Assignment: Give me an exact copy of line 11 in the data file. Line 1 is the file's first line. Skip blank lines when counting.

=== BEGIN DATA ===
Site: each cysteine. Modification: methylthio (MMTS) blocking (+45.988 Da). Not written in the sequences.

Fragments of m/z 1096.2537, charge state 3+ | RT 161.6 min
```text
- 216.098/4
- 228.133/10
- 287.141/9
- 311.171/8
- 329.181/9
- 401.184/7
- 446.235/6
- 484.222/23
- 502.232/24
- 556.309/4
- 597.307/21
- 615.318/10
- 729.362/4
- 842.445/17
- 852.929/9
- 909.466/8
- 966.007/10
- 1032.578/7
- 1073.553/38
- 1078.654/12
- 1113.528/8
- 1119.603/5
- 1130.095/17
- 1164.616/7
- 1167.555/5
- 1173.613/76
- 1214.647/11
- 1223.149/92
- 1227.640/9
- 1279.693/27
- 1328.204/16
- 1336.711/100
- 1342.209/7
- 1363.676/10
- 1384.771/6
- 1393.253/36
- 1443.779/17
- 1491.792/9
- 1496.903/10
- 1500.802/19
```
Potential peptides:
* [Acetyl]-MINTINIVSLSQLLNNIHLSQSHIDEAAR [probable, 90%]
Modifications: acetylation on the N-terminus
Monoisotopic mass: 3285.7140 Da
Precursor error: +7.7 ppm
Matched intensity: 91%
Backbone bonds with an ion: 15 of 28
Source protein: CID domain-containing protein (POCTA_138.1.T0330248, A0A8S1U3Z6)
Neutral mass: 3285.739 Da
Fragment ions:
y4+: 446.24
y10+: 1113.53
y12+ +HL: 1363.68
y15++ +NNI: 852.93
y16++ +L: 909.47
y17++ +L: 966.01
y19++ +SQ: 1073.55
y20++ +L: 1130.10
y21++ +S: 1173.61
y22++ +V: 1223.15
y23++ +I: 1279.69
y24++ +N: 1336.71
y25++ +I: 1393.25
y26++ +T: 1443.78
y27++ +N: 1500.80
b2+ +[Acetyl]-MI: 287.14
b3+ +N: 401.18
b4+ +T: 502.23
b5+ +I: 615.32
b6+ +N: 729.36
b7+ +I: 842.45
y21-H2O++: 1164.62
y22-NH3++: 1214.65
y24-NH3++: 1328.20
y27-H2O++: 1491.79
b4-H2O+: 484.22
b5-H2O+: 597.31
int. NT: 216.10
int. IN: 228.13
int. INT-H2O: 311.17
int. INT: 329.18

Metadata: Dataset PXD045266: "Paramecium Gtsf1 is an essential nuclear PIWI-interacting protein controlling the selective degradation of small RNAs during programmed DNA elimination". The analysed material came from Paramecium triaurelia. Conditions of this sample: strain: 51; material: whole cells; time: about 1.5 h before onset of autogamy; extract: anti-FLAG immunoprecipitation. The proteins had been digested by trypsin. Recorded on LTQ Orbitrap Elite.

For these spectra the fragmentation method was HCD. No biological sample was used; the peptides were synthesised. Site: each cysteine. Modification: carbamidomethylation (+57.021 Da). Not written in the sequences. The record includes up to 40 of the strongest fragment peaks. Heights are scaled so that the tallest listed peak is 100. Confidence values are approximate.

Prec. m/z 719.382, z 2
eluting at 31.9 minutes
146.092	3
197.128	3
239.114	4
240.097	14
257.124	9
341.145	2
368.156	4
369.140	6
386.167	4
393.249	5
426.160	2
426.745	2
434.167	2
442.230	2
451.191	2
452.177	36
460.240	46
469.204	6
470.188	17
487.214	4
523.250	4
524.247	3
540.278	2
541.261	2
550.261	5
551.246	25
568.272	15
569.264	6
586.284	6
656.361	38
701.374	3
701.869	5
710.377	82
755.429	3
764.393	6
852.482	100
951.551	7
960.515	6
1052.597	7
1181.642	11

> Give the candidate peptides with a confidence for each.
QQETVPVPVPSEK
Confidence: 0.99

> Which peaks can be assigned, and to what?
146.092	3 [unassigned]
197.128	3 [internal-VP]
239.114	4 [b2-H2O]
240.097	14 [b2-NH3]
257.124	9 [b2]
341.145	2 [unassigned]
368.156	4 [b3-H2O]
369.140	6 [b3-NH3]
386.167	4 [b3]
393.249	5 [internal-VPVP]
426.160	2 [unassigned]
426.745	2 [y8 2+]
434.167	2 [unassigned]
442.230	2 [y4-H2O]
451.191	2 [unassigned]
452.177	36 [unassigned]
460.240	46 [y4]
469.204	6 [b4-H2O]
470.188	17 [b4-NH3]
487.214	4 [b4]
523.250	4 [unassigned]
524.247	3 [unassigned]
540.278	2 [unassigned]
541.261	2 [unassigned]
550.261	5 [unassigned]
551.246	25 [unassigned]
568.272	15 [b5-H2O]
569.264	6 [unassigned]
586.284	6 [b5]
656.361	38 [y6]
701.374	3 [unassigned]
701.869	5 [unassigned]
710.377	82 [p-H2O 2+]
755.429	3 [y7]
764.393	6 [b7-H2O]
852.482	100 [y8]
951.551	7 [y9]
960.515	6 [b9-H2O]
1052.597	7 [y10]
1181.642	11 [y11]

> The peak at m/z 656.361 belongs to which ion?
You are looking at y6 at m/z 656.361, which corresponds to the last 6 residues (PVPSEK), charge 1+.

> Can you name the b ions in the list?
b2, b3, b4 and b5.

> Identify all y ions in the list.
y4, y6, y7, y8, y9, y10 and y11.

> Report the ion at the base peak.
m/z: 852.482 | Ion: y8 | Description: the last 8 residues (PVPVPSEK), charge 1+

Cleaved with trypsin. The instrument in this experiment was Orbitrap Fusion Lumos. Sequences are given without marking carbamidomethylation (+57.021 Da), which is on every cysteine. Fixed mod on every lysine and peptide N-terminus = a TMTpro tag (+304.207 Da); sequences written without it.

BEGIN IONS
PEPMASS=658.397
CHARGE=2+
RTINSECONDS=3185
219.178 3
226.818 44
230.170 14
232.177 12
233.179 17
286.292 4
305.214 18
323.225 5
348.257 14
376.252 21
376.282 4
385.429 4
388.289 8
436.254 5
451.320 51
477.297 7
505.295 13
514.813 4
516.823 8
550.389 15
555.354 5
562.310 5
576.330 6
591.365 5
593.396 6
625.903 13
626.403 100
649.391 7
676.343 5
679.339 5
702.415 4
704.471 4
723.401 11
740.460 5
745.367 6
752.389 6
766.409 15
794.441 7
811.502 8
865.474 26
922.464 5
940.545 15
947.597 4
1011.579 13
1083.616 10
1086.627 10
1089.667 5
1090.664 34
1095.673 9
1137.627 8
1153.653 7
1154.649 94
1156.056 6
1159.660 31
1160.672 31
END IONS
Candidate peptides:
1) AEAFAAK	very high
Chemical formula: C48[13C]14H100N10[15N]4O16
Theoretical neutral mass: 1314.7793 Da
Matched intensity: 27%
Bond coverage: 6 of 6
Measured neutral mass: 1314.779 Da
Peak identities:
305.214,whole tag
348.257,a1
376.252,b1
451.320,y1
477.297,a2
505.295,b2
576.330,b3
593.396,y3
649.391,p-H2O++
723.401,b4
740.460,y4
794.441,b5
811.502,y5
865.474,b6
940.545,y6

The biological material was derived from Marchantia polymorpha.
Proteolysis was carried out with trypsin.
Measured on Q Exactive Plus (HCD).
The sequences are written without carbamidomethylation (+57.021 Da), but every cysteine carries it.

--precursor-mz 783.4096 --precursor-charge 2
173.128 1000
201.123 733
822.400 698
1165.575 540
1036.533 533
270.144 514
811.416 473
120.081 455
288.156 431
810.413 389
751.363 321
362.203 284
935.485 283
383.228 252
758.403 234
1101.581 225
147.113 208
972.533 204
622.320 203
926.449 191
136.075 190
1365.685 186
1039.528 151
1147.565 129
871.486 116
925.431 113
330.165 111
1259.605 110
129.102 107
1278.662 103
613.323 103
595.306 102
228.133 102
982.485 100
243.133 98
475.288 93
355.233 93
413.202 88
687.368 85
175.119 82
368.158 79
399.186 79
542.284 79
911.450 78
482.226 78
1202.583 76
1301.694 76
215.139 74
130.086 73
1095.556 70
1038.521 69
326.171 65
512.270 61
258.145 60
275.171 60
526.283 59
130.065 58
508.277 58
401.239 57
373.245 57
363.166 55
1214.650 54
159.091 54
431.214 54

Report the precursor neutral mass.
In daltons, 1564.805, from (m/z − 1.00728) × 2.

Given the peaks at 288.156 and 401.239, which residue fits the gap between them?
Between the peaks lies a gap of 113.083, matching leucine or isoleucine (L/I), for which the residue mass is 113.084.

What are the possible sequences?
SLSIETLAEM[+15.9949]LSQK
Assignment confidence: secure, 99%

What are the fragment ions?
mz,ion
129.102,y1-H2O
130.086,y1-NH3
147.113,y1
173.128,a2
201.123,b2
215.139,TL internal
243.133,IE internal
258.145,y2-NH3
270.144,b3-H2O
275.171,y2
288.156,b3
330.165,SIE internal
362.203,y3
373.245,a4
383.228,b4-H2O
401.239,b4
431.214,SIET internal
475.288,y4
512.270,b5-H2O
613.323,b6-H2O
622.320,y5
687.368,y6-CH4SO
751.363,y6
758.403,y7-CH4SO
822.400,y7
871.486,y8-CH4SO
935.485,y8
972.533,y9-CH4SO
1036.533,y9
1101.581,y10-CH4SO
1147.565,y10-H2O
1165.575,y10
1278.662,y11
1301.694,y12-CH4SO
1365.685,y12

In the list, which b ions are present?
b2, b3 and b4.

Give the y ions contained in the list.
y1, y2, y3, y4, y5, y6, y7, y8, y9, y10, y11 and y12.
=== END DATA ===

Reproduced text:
- 484.222/23